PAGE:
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After a spinal cord injury, the kinesthetic sense helps restore movement, the model suggests -Se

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The sea lamprey is an important research organism for the study of recovery from spinal cord injury. Credit: MBL Logan Science Journalism Program

For nearly 50 years, a jawless fish called the lamprey has intrigued scientists because of its remarkable ability to recover from spinal cord injuries. A New research Despite sporadic nerve regeneration, lampreys reveal a potential strategy they can use to swim again.

Christina Hamlet of Bucknell University and Jennifer R. of the Marine Biological Laboratory (MBL). Collaborators, including Morgan, used a mathematical model to demonstrate how lampreys can use body-sensory feedback to regain swimming ability after spinal cord injury. The research could inspire new therapeutic approaches in humans or algorithms for motion in soft robots. The paper is published Proceedings of the National Academy of Sciences.

“The punchline of the paper is that even in the absence of descending command across the (spinal) lesion, you can enhance the sensory response and restore motion,” said Morgan, MBL senior scientist and director of MBL’s Eugene Bell Center for Regenerative Biology. and tissue engineering.

Unlike humans and other mammals, lampreys recover quickly and almost completely from severe spinal cord injury. Morgan previously discovered that although nerve regeneration helps lamprey recovery, it doesn’t tell the whole story. Only a small percentage of neurons and neuronal connections recover from spinal cord injury, so they must use another mechanism.

“I had all these questions about how it could possibly work. How do you get a functioning nervous system with a few small sparse connections?” Morgan asked.

The scientists hypothesized that lampreys may use body-sensing feedback (called proprioception or kinesthesia) to guide their movements in addition to descending nerve connections in the spinal cord. Morgan reached out to an old friend of his at MBL, Eric Titel, an associate professor of biology at Tufts University and a former investigator at the MBL Whitman Center, to discuss the matter. Eric was already collaborating with Lisa Fauci, professor of mathematics at Tulane University, and Christina Hamlett, who was a co-instructor postdoc at Tulane.

The most biologically plausible model of spinal cord injury in lampreys shows how they can use kinesthesia (proprioception) to regain swimming ability. Credit: Christina Hamlett et al., PNAS2023, DOI: 10.1073/pnas.2213302120.

Tittle, Fauci and Hamlet were using mathematical models to simulate lampreys. They “wanted to see if we could model some of the effects of sensory feedback on swimming behavior in lampreys,” said Hamlett, who is currently an assistant professor of mathematics at Bucknell University.

The team began toying with different scenarios of spinal cord-injured lampreys—including both biologically plausible and implausible ones—all of which assumed no neural regeneration across the spinal cord lesion. That’s the utility of modeling, Hamlett said, “We can break things that you can’t break in biology.” The model took into account the curves and stretches created in the body above the lesion and transmitted that information to the rest of the body through the muscles, not the spine.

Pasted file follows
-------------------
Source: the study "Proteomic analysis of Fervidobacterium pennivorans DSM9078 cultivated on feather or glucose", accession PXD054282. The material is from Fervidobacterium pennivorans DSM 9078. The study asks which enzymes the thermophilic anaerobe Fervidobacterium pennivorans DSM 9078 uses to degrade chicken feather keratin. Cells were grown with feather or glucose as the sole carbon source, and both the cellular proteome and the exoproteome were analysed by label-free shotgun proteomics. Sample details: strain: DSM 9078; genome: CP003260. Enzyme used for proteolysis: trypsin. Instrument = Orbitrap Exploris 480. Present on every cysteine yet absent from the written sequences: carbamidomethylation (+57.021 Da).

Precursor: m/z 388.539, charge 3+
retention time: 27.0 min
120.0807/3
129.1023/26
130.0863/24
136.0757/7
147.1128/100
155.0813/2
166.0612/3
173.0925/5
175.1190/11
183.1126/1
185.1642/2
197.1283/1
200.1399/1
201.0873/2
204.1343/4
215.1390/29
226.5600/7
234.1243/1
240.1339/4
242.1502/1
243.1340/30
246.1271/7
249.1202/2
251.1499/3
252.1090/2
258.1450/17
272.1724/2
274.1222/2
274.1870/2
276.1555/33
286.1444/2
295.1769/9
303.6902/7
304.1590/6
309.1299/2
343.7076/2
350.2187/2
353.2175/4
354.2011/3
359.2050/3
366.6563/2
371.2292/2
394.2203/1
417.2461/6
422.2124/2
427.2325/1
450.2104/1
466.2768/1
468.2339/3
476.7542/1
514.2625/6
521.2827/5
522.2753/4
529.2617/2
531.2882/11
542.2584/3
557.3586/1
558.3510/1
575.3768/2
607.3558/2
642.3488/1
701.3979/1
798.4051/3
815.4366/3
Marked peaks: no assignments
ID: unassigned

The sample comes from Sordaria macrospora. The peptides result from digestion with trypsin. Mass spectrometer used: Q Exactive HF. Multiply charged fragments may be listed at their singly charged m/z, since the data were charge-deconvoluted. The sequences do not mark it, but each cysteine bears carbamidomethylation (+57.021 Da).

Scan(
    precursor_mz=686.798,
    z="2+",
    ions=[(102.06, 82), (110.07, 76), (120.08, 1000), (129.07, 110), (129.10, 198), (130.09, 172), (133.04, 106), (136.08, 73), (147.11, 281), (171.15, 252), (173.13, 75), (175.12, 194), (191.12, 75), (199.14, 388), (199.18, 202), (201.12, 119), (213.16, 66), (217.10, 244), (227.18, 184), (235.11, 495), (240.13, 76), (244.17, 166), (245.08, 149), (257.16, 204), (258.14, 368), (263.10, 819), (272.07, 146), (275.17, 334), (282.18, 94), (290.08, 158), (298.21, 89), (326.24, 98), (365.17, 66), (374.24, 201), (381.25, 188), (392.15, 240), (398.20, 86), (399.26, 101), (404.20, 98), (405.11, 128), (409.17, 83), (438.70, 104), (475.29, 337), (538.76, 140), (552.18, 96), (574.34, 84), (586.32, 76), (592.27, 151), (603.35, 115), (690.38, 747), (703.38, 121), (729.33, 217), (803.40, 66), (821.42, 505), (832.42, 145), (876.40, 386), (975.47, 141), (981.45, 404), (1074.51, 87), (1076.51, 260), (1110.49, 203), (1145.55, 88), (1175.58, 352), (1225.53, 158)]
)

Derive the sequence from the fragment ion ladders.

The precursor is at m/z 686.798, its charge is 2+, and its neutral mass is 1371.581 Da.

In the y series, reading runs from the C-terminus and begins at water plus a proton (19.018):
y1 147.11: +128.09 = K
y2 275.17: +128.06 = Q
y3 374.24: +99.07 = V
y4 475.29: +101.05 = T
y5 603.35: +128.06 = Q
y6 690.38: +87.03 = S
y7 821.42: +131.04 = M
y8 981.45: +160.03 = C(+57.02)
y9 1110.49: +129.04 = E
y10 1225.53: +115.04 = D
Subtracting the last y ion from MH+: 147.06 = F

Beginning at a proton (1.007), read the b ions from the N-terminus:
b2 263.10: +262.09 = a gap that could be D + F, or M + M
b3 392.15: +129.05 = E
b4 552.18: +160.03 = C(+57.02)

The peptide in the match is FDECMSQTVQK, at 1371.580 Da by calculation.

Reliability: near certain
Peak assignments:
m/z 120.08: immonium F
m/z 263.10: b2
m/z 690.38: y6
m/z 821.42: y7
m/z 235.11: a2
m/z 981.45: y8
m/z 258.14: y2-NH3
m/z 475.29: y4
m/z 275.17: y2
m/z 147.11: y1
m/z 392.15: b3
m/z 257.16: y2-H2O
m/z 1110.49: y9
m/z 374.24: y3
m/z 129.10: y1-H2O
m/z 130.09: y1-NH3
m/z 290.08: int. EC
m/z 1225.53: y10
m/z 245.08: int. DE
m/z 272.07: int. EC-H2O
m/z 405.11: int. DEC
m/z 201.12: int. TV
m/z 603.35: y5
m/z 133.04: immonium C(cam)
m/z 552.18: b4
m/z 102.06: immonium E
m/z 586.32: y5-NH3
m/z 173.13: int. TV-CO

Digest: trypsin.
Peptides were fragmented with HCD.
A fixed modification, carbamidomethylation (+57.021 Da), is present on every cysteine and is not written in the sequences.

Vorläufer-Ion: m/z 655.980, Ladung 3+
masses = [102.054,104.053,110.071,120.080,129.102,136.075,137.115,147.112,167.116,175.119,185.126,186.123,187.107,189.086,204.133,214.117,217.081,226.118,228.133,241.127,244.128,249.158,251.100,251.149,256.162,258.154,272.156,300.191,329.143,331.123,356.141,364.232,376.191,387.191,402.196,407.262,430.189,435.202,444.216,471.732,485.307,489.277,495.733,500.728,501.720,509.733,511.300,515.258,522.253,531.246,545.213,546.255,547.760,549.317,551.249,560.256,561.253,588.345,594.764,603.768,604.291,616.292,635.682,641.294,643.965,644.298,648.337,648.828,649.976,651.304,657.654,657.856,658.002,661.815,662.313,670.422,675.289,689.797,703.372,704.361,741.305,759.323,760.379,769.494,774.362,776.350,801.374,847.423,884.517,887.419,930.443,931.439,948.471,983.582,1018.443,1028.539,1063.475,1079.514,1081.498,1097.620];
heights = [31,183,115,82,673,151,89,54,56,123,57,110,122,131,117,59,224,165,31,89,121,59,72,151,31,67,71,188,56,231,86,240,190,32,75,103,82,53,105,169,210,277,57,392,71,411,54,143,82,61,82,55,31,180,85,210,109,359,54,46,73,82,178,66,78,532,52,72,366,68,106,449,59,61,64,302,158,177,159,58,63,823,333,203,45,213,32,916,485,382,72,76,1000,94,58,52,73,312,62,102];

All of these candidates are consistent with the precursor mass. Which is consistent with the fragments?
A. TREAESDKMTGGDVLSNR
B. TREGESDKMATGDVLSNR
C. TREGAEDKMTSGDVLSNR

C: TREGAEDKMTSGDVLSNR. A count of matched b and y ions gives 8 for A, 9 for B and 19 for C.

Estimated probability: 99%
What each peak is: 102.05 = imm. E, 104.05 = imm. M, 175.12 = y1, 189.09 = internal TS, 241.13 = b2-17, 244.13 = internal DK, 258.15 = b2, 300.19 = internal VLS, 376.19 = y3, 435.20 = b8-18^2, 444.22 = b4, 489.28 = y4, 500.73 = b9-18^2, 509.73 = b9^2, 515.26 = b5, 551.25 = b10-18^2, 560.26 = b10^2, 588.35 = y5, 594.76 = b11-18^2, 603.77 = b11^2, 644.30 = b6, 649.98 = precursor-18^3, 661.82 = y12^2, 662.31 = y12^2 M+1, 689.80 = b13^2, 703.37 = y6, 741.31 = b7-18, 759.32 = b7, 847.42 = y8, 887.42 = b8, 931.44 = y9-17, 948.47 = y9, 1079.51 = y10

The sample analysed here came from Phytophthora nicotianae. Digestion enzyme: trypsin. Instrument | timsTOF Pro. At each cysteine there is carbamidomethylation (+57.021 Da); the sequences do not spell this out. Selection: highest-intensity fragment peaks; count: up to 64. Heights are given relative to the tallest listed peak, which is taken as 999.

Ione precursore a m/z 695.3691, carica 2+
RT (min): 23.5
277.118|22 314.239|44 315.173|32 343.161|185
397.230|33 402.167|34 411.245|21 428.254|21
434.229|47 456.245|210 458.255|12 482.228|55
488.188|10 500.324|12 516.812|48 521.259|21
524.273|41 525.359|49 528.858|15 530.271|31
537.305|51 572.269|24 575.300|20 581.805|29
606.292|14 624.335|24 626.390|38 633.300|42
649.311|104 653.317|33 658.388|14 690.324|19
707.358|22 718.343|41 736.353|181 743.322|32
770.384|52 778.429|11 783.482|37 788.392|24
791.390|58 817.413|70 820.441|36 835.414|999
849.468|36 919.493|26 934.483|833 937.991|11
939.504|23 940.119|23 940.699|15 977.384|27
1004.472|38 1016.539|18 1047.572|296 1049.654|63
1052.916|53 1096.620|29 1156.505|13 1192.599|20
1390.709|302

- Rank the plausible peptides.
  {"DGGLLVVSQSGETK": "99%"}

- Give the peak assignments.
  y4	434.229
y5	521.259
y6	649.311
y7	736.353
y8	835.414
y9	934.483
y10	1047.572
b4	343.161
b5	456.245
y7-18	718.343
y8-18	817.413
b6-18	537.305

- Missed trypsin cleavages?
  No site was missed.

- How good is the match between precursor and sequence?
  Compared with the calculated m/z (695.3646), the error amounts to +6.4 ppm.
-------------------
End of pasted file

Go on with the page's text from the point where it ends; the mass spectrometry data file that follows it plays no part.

Even with a moderate amount of sensory feedback, the models show a surprising recovery of swimming patterns in biologically plausible models. Stronger emotional responses led to greater improvement.

Because lampreys have some of their neurons regenerated after injury and therefore have instructions descending from the brain to drive their movements, they may require less sensory feedback than the model. The team hopes to add neuronal regeneration to the model and examine how it affects movement and interacts with sensory feedback.

“If you have a good computational model, you can go through many more scenarios of manipulation than you can realistically with experiments,” Morgan said.

The team hopes that this study and future research will contribute to the treatment of spinal cord injuries and diseases that affect movement in humans. Brain machine interfaces and stimulation devices are beginning to incorporate the body’s sensory feedback to produce smooth movement after injury, and this research may inform the amount and response people need.

“You spontaneously (recover) an animal like a lamprey or a human who needs to be given a drug or an electrical stimulation device, get to the point where you have some things in the right place and then reuse what’s there. The same root of synaptic connections and growth. More should be achieved than trying to recreate the pattern,” Morgan said.

More information:
Christina Hamlett et al, Proprioceptive feedback amplification restores functional locomotion in a neuromechanical model of lampreys with spinal cord injury, Proceedings of the National Academy of Sciences (2023). DOI: 10.1073/pnas.2213302120

Journal Information:
Proceedings of the National Academy of Sciences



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